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Jeremy Fand has always been a runner. He spent his high school and college years as an avid competitor in cross-country and track, and coached college track at his alma mater, Swarthmore College, following graduation. Fand started participating in triathlons about six years ago after he started training with the Rye Tri Club in Rye, N.Y. At 47, Fand continues to train with the club as well as help local triathletes just joining the sport.
Meanwhile, 400 miles away in Buffalo, the half-brother he never knew he had, Darrin Schwenkbeck, was also training for triathlons. Schwenkbeck, 45, found the sport by chance: He witnessed the swim leg of a triathlon while participating in a big bass tournament on Lake Champlain. “I was captivated by the event and it drew me in like a bass on the end of my line,” he says. “I knew I had to do it!”
In January, Fand’s adoptive parents discovered a document in his adoption files they had not seen before, displaying the last name of Fand’s birthmother. Fand hired a private investigator to find her, a process that took four months of searching. This past summer he decided he wanted to meet the woman who gave him up; he simply called and introduced himself. “Funny thing is, mom always knew in her heart that he would [find us],” Schwenkbeck says. Schwenkbeck, who had been recovering from Ironman Lake Placid the previous day at the time of the call, was handed the phone by his mother when she couldn’t hear Fand. This was the first time Fand and Schwenkbeck spoke.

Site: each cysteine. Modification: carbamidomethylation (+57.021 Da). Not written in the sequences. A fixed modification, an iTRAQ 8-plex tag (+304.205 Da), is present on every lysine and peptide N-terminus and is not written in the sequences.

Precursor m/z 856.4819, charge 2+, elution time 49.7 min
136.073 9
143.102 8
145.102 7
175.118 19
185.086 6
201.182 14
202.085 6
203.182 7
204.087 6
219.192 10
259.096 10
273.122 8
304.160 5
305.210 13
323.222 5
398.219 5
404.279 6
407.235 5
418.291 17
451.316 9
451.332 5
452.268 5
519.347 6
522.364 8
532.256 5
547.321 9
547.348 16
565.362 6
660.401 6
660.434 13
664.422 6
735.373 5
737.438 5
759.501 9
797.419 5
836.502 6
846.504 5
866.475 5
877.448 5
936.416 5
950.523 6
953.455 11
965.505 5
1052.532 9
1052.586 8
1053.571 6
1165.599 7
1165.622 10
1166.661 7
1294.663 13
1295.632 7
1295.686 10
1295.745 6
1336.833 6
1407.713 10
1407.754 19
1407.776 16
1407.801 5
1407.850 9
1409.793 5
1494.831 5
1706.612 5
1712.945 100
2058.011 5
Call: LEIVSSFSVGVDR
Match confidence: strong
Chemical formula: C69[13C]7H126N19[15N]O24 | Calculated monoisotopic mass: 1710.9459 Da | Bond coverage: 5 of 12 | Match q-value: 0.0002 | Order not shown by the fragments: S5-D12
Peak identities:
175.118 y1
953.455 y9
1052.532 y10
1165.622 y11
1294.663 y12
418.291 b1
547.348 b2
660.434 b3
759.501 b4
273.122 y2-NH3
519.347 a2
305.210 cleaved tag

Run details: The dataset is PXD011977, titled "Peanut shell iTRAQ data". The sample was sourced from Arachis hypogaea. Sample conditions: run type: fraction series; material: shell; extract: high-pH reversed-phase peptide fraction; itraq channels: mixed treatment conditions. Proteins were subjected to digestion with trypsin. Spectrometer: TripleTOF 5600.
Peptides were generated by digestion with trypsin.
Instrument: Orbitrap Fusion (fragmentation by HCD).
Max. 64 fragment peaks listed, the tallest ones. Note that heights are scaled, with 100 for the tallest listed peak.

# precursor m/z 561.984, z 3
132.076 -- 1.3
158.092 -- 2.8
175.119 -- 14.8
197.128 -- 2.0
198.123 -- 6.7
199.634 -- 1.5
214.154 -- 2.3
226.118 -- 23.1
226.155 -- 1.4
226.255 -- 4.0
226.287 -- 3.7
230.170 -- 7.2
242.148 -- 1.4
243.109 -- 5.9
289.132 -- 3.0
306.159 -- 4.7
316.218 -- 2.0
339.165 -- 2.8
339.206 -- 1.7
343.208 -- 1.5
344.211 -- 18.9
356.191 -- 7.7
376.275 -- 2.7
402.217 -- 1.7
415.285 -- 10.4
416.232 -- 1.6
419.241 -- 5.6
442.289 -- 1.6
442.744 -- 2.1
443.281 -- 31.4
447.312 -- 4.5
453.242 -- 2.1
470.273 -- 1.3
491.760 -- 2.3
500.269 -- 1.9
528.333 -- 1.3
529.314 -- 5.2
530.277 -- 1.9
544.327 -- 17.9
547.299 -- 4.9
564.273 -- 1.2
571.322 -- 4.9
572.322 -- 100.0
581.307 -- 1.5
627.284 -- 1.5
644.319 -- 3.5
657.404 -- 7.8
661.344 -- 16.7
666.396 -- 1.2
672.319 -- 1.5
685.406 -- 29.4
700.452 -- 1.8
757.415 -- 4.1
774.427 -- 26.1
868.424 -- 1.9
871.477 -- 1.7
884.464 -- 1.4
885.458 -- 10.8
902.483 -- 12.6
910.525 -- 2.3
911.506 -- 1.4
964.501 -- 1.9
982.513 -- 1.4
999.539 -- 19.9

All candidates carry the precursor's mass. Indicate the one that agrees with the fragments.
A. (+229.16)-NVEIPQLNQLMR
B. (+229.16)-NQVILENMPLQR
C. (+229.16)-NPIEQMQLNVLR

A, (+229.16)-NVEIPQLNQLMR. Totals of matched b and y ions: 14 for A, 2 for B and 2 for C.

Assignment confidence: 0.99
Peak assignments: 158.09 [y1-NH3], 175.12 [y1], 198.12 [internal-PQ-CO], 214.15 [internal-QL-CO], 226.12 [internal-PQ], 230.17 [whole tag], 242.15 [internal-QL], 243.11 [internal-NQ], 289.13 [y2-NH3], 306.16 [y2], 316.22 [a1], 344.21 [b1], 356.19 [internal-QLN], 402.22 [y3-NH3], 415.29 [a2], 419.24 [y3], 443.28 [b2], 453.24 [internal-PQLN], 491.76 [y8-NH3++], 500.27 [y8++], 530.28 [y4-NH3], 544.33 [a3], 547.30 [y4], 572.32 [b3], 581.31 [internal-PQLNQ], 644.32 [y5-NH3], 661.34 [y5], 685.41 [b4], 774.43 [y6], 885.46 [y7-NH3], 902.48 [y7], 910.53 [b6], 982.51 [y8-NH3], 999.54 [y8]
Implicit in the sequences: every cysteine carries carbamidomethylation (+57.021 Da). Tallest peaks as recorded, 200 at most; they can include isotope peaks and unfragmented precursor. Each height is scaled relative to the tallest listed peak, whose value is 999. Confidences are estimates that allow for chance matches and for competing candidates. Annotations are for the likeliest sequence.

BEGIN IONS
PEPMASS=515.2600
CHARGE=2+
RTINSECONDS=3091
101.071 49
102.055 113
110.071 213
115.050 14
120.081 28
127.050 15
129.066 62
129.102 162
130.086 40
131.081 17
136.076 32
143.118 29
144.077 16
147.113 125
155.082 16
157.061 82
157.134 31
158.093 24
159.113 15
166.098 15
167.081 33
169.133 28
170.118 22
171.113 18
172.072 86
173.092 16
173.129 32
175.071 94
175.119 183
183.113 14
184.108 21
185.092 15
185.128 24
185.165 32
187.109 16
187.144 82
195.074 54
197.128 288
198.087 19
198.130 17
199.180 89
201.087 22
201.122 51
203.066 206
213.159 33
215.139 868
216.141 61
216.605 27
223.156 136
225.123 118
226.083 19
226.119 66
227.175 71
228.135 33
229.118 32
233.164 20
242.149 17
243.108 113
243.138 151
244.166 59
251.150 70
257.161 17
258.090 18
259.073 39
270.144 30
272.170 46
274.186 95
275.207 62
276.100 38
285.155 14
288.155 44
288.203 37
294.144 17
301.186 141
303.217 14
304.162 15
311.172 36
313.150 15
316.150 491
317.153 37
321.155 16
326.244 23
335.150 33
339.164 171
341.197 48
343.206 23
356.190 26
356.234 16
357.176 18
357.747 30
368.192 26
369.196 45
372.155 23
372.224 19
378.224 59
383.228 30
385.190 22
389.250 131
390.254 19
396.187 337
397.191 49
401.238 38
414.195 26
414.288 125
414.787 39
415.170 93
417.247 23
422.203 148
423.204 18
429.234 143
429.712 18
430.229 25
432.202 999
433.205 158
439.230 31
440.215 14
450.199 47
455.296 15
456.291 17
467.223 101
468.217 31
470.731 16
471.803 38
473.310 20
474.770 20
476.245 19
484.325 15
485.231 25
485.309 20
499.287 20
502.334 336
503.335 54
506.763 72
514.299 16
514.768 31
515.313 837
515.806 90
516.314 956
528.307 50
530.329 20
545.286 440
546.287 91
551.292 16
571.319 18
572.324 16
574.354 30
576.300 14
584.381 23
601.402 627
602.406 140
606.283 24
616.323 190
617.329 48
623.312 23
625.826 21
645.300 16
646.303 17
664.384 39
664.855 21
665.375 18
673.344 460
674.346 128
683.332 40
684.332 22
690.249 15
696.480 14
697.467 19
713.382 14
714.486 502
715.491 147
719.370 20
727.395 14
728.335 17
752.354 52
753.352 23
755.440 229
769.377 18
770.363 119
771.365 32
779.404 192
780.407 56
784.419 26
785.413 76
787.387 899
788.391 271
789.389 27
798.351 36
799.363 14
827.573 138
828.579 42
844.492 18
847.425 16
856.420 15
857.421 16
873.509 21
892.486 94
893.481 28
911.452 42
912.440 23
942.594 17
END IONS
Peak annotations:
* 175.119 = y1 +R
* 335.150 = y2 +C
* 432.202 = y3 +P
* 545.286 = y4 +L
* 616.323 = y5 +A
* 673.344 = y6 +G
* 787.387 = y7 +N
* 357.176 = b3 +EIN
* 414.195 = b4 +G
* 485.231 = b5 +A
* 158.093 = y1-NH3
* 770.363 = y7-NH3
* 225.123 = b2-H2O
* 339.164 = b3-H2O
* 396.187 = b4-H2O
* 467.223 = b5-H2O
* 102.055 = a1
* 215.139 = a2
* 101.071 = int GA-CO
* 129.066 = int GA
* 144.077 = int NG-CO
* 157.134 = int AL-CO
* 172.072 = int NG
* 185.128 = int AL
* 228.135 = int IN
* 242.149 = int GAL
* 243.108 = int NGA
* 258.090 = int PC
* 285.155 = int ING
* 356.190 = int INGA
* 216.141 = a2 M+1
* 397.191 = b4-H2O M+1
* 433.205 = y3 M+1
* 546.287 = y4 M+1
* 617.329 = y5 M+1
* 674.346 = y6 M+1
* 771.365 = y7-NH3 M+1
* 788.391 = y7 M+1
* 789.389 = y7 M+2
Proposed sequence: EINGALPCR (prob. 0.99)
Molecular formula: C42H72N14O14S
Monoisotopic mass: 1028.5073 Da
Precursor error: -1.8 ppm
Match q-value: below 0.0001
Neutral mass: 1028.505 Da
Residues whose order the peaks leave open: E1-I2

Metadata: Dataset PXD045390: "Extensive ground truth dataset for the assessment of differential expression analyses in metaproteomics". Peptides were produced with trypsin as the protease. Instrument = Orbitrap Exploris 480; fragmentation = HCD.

As soon as Fand heard he shared a passion for triathlon with his brother, he invited him to race the Westchester Triathlon — a race Fand has done for the past few years. Four weeks from their first encounter, on Sept. 29, Fand and Schwenkbeck toed the starting line of their first triathlon together.
“I had basically decided prior to meeting my brother that I was going to give up triathlons and focus on bike racing, because running just hurts too much,” Fand says. “Now that I have this triathlete brother, I’ve decided I have to do an Ironman.”
Schwenkbeck has been pushing Fand to do an Ironman with him in the next two or three years prior to Fand’s 50th birthday. Luckily, the desire to compete was mutual.
“Discovering my brother and that he also is into triathlons has inspired me much the same way he’s inspired so many friends and people in his community to get into triathlon,” Schwenkbeck says. “He waited for me like any big brother, and we finished the race [in Westchester] together.”
This spring, Fand says they are training for the Tour of the Battenkill bike race in April, which is more to Fand’s liking; the 66-mile road race is considered one of the toughest in America. The brothers train together virtually as Fand continually sends Schwenkbeck the workouts via e-mail, though they do plan to meet up at least a few times between now and then to do some training together in person.
With a shared passion and plenty of catching up to do, the brothers’ course will continue far past any finish line.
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